JDK 9 RFR of JDK-8134795: Port fdlibm pow to Java
joe darcy
joe.darcy at oracle.com
Wed Sep 16 16:58:15 UTC 2015
Hi Volker,
On 9/16/2015 2:02 AM, Volker Simonis wrote:
> Hi Joe,
>
> nice clean-up! From a maintenance point of view the the old fdlibm has
> been a burden and a constant source of warnings with newer compilers.
>
> What about the final arrays in Pow.compute (BP, DP_H, DP_L). In the
> Interpreter (and even in C2 without EscapeAnalysis) this will lead to
> allocations every time the method is called. Making them static fields
> of 'Pow' will help here. On the other hand, if the arrays are static
> fields of 'Pow', C2 will not be able to directly use the constants but
> will have to load them from the array. So altogether, your current
> implementation is optimal with HotSpot (with EscapeAnalysis turned on
> by default) but might not be the best for other VMs without
> EscapaAnalysis.
>
> Have you done any benchmarking which compares the new Java against the
> old C implementation?
>
>
I don't have exact stats to share, but some quick benchmarks indicate it
is noticeably faster, more than 10%. The less computation pow does in a
given case, the faster the Java version should be since the Java -> C ->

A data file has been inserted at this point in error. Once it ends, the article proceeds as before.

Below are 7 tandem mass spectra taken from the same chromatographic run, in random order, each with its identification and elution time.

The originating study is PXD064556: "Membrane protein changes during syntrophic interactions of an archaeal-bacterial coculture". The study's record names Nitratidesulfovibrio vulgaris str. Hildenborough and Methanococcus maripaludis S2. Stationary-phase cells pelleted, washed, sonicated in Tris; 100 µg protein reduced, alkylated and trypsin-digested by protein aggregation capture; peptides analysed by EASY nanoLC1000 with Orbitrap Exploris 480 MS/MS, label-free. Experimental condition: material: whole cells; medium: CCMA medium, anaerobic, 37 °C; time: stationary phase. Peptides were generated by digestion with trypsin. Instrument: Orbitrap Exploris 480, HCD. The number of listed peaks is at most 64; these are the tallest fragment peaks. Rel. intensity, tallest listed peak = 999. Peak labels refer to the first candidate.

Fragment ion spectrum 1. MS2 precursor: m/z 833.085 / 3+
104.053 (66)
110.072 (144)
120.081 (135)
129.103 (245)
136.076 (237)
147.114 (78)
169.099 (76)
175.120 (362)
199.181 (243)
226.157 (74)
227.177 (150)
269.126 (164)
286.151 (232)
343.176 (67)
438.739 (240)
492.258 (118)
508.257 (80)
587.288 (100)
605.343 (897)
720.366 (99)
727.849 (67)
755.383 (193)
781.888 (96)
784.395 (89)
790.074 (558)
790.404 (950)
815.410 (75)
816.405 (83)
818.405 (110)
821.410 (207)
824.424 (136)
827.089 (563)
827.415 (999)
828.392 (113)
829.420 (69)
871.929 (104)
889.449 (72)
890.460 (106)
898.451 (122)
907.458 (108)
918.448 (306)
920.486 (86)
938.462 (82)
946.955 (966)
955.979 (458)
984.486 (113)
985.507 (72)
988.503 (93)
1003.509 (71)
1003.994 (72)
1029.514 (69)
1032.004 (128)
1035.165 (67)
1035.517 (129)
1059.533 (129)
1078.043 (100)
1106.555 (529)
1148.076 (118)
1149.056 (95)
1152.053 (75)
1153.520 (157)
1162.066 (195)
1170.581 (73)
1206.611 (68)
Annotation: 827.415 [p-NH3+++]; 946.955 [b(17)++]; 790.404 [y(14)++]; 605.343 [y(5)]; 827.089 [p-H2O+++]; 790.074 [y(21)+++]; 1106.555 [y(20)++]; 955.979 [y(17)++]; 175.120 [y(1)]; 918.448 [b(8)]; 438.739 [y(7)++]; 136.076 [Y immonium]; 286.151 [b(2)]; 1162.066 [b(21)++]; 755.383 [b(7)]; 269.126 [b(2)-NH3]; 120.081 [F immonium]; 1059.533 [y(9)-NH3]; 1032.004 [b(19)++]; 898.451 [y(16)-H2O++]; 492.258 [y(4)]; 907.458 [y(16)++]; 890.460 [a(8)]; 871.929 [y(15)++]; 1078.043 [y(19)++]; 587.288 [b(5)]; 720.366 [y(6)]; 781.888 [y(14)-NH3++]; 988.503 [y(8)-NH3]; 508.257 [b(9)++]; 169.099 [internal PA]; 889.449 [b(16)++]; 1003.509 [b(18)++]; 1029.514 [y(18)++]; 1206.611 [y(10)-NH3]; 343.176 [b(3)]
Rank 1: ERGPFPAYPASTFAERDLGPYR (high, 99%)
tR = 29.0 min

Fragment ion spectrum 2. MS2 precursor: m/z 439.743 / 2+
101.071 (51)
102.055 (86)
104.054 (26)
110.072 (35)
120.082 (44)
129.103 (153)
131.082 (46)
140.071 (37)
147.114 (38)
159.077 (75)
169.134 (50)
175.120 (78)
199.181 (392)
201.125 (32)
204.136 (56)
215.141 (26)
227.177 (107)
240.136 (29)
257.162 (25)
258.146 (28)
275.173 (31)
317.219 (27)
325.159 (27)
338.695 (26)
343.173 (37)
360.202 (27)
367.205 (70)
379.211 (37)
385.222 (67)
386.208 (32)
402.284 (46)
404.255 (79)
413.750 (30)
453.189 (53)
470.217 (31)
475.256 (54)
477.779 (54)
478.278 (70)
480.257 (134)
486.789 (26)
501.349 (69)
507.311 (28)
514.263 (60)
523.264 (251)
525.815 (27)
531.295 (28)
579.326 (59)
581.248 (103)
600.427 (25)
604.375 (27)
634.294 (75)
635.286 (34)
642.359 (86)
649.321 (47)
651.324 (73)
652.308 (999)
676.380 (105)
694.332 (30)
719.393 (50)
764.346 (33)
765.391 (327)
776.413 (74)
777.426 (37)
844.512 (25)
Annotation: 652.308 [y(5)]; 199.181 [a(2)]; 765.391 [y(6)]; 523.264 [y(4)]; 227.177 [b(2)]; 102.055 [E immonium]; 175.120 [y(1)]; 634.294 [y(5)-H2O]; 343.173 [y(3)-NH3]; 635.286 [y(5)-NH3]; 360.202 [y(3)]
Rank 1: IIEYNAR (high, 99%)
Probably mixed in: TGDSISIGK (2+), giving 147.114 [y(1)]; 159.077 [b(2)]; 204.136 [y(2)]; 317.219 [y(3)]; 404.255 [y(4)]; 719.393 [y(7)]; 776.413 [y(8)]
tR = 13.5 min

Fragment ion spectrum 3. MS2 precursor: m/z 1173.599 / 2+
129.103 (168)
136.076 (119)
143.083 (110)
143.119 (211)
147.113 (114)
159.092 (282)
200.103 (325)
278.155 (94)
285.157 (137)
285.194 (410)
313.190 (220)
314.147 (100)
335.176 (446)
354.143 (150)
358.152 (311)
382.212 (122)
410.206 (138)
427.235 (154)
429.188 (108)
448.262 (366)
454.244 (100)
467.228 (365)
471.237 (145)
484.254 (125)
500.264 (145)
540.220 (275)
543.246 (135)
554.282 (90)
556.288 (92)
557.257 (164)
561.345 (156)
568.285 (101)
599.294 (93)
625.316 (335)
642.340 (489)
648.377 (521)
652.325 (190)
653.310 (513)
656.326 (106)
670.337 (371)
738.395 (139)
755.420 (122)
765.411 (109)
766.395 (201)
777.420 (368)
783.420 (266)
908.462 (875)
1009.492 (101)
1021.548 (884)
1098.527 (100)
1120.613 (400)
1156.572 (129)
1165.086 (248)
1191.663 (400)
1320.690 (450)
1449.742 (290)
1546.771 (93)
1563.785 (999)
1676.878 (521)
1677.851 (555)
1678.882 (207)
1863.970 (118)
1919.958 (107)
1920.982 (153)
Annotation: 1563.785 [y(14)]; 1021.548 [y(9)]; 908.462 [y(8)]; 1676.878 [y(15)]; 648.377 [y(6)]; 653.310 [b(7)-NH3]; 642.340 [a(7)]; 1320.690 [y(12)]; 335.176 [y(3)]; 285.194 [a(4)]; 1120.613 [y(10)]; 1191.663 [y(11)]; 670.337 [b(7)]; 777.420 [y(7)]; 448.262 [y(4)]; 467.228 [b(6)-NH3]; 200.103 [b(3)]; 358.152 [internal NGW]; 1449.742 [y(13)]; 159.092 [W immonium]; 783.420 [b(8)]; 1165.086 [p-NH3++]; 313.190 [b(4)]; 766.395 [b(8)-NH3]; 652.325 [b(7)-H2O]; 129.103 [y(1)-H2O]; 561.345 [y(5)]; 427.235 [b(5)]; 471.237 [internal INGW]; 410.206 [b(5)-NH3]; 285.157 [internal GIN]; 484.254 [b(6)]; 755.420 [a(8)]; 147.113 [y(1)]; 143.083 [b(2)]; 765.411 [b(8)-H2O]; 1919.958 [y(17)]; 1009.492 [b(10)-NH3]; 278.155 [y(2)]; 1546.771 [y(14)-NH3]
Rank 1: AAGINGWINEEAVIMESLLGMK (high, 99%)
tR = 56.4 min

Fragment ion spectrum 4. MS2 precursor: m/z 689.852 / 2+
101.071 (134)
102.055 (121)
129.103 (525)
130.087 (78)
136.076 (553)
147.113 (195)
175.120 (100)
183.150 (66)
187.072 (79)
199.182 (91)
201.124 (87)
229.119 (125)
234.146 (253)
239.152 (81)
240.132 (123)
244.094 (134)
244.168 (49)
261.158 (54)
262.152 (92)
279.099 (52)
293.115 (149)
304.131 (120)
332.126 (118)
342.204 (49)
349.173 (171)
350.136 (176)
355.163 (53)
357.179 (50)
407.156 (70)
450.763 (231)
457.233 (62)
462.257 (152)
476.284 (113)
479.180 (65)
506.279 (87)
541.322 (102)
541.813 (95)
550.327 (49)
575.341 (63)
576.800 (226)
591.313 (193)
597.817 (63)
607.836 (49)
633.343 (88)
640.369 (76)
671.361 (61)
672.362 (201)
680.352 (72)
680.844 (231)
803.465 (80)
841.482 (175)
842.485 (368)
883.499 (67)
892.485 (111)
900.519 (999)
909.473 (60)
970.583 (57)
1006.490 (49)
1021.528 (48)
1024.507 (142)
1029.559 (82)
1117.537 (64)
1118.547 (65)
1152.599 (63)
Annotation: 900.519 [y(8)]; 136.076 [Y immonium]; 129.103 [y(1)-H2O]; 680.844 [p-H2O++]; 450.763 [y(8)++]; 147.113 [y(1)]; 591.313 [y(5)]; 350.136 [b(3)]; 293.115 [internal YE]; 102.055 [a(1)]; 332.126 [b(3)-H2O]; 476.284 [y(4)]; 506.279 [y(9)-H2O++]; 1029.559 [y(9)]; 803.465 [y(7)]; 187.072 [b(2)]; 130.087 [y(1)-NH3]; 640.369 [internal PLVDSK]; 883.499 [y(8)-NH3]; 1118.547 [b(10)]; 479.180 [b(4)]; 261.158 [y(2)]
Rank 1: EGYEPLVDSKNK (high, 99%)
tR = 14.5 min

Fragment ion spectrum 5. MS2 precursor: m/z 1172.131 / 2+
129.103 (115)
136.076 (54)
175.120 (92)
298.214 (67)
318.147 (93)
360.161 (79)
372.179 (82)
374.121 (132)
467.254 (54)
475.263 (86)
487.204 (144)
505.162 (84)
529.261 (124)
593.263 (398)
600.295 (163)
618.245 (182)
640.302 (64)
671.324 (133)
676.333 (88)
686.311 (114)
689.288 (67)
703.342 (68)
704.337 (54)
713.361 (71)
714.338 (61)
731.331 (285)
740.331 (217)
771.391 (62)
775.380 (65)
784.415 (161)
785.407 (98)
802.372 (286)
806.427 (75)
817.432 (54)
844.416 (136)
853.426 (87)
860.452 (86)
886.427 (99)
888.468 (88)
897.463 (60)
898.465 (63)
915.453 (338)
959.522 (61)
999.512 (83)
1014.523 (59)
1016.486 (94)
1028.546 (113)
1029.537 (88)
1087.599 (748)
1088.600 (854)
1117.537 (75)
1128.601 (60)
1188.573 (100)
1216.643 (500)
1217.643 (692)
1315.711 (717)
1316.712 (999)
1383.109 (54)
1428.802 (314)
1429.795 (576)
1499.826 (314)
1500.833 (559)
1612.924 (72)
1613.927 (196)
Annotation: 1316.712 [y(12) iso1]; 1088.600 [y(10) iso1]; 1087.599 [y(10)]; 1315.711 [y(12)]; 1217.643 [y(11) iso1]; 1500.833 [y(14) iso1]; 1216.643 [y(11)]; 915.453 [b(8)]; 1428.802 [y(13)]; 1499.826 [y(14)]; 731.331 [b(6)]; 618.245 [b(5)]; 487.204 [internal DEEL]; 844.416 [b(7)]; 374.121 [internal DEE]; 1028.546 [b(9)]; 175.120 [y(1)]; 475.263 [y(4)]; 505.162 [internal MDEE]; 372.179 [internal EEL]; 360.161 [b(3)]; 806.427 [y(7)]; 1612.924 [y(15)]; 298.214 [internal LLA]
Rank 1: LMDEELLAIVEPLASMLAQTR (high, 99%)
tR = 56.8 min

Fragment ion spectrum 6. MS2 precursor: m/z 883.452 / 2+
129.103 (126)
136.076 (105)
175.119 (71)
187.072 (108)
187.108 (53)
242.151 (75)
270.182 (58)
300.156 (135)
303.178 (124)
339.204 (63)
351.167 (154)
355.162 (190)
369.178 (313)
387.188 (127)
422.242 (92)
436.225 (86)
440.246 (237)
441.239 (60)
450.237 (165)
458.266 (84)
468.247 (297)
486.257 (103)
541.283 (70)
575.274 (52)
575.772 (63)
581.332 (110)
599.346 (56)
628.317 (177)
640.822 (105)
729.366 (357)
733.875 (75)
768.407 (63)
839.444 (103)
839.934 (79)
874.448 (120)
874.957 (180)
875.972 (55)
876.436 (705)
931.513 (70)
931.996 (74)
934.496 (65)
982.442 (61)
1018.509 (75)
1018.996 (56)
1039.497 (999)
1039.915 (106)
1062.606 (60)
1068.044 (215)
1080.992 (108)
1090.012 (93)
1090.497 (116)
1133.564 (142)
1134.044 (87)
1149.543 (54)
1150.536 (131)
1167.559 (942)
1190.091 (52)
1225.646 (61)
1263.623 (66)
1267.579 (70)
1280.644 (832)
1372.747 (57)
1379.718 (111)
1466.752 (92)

Java cost should roughly be fixed.
Once the code is fully in Java, I would expect further tweaks to refine
the code. For example, the original FDLIM code used the idiom of pointer
aliasing a two-element int array with a double. (This idiom was also the
source of many of those compiler warnings ;-) We can't directly use that
idiom in Java, but the early versions of the port were a close
transliteration of the C sources with equivalent Java method calls. That
still left the code as operating on 32-bit quantities or doing
comparisons of the double value by looking at its 32 high-order bits.
Many of those 32-bit operations were removed as the port progressed to
use clearer (if not also faster) operations such as comparing 64-bit
double values directly as 64-bit double values.
For example, to my eye I'd much rather read
185 // Special value of x
186 if (x_abs == 0.0 ||
187 x_abs == INFINITY ||
188 x_abs == 1.0) {
189 z = x_abs; // x is +/-0, +/-inf, +/-1
190 if (y < 0.0)
191 z = 1.0/z; // z = (1/|x|)
where x_abs is a double holding the absolute value of x, than the
original semantically equivalent original
178 /* special value of x */
179 if(lx==0) {
180 if(ix==0x7ff00000||ix==0||ix==0x3ff00000){
181 z = ax; /*x is +-0,+-inf,+-1*/
182 if(hy<0) z = one/z; /* z = (1/|x|) */
where lx is the lower-order 32 bits of x and ix is the high-order 32
bits of x with the sign bit zeroed out.
The version sent out for review still has some remaining 32-bit centered
operations and at least some of those could be eliminated.
Thanks,
-Joe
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